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Intersex for researchers: Researching intersex populations

By Morgan Carpenter

First posted 25 May 2012 on Intersex Human Rights Australia. Content last reviewed 14 April 2021
Photo: Intersex panel participants at the Health in Difference conference, 2018. We don’t share in common the same chromosomes, birth sex assignment, gender identity. Some of us are queer and some of us are not. Some have changed sex classification and others have not.


How can intersex people be included effectively in research studies and surveys? Intersex Human Rights Australia receives a large number of requests to promote and distribute research surveys seeking intersex participants, and also requests for research subjects. We need high quality research that addresses the needs and circumstances of people with innate variations of sex characteristics, and we favour community-based participatory research that recognises and responds to those distinct concerns. The following principles set out our policy and guidance on studying this population.

We provide quick information on a separate page on inclusion in forms



Research priorities

Current research on intersex populations frequently suffers from framing effects. Clinical research predominantly focuses on infants, children and adolescents, with limited research on adults and a lack of long-term outcome data:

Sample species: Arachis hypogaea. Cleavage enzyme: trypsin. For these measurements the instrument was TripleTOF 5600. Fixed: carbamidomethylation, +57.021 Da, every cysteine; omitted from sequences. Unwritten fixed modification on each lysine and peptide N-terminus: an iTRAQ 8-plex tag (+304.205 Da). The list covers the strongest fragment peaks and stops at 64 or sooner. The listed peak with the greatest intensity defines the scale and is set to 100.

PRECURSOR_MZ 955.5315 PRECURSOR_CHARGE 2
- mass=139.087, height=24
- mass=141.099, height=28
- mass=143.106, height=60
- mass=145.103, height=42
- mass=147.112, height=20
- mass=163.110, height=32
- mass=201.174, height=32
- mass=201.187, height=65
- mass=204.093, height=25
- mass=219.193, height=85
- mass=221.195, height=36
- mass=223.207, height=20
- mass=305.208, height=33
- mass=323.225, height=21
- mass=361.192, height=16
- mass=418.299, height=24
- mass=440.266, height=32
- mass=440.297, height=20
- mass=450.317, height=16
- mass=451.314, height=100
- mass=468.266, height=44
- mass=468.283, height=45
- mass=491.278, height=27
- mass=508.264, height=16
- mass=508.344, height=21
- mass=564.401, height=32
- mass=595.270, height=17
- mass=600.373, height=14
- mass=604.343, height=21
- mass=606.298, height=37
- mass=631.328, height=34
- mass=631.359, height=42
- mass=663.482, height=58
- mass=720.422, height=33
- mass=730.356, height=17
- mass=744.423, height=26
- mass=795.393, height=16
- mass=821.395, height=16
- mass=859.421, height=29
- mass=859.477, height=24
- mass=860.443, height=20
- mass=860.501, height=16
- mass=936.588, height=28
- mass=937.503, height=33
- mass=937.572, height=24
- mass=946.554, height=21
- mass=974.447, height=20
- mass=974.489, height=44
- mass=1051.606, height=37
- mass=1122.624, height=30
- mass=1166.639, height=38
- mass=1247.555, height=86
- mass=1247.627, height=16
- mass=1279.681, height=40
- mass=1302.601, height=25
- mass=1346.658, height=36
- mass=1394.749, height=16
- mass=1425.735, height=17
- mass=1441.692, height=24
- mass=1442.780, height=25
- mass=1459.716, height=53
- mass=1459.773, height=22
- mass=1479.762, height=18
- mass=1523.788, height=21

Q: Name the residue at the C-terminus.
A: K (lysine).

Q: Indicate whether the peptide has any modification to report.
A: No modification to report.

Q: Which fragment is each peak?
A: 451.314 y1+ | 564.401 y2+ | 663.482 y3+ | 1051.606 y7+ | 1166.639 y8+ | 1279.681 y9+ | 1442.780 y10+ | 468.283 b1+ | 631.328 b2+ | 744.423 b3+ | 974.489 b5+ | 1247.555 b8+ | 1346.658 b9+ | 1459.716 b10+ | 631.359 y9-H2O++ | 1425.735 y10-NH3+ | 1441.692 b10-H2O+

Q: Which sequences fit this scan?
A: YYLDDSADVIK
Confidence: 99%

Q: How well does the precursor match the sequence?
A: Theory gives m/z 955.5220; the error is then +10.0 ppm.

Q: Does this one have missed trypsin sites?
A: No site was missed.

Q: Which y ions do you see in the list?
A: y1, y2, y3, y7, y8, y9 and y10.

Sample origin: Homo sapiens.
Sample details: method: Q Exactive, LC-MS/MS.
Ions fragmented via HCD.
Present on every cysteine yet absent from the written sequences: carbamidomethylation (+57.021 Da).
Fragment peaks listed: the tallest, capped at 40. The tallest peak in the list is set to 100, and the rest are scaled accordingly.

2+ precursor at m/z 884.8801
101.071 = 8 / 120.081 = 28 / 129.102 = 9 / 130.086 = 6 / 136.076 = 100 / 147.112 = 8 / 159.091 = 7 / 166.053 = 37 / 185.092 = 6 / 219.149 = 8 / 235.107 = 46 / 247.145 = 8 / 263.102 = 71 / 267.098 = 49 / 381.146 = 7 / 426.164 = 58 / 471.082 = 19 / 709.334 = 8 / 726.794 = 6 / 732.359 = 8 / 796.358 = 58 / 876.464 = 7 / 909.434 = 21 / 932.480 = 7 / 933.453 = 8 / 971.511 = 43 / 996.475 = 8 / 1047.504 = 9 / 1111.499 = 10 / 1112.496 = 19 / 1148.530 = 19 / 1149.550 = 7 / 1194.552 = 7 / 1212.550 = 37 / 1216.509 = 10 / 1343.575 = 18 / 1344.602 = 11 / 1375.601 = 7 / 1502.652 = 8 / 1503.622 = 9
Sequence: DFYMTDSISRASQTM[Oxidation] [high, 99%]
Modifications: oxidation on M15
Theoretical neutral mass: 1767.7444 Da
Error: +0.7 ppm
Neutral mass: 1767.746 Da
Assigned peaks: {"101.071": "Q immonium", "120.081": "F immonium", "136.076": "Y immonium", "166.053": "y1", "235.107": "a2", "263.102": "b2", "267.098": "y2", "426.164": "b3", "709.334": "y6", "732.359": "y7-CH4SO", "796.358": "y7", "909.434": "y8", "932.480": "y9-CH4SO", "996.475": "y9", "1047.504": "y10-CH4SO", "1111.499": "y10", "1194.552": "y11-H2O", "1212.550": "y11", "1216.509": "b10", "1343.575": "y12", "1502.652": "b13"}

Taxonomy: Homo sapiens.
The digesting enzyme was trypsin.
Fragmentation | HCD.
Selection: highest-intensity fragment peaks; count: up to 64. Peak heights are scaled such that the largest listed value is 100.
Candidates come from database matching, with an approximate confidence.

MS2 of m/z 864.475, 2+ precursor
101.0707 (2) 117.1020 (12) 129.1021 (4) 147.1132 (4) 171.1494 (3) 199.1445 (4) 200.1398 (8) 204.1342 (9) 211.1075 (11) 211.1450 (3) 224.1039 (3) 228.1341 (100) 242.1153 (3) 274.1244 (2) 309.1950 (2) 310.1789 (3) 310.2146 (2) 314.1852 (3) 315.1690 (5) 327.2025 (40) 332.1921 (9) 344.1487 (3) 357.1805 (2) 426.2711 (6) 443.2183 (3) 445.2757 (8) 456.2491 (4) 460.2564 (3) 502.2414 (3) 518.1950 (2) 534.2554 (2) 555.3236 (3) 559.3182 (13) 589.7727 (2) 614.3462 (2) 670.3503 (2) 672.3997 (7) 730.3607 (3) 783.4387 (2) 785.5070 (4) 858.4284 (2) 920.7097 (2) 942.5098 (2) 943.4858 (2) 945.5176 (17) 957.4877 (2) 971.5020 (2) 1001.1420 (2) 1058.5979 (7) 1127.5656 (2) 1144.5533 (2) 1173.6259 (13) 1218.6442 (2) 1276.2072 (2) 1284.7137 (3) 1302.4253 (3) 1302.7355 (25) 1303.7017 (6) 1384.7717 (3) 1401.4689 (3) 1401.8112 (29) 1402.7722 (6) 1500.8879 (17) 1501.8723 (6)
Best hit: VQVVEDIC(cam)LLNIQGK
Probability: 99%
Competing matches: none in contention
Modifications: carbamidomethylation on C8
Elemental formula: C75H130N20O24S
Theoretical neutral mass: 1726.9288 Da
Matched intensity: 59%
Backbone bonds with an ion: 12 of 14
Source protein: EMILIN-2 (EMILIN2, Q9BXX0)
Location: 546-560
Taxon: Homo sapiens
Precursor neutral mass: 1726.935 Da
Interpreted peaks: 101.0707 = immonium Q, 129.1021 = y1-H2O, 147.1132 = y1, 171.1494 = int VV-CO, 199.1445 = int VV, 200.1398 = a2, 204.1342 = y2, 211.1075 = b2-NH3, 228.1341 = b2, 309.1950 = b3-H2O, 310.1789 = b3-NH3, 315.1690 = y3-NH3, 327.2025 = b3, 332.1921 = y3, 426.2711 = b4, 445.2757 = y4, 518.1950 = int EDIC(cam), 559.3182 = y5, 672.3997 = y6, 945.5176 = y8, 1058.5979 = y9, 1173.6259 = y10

“Available clinical data lacks adequate sample sizes, independence, and often lacks relevant control groups. It is often framed around clinical preoccupations with, for example, genital appearance, heterosexuality, and gender conformity” (Carpenter 2018)

At the same time, research on LGBTQ/LGBTIQ sexual and gender minorities frequently presumes particular experiences of sexuality and gender non-conformity, and focuses on their implications for adult populations.

These approaches have incommensurate, and sometimes contradictory, beliefs about the needs and characteristics of intersex people, with consequences for data quality and interpretation. Neither approach is firmly grounded in the needs of people with intersex variations.

Our research priorities are set out in a limited way in the 2017 Darlington Statement, a community consensus statement by organisations and individuals in Australia and Aotearoa New Zealand:

“30. We call for more research, including clinical, sociological and psychological research, led by community input. Clinical research, including longitudinal research, requires true, non-medicalised controls” (AIS Support Group Australia, et al. 2017)

Understand the population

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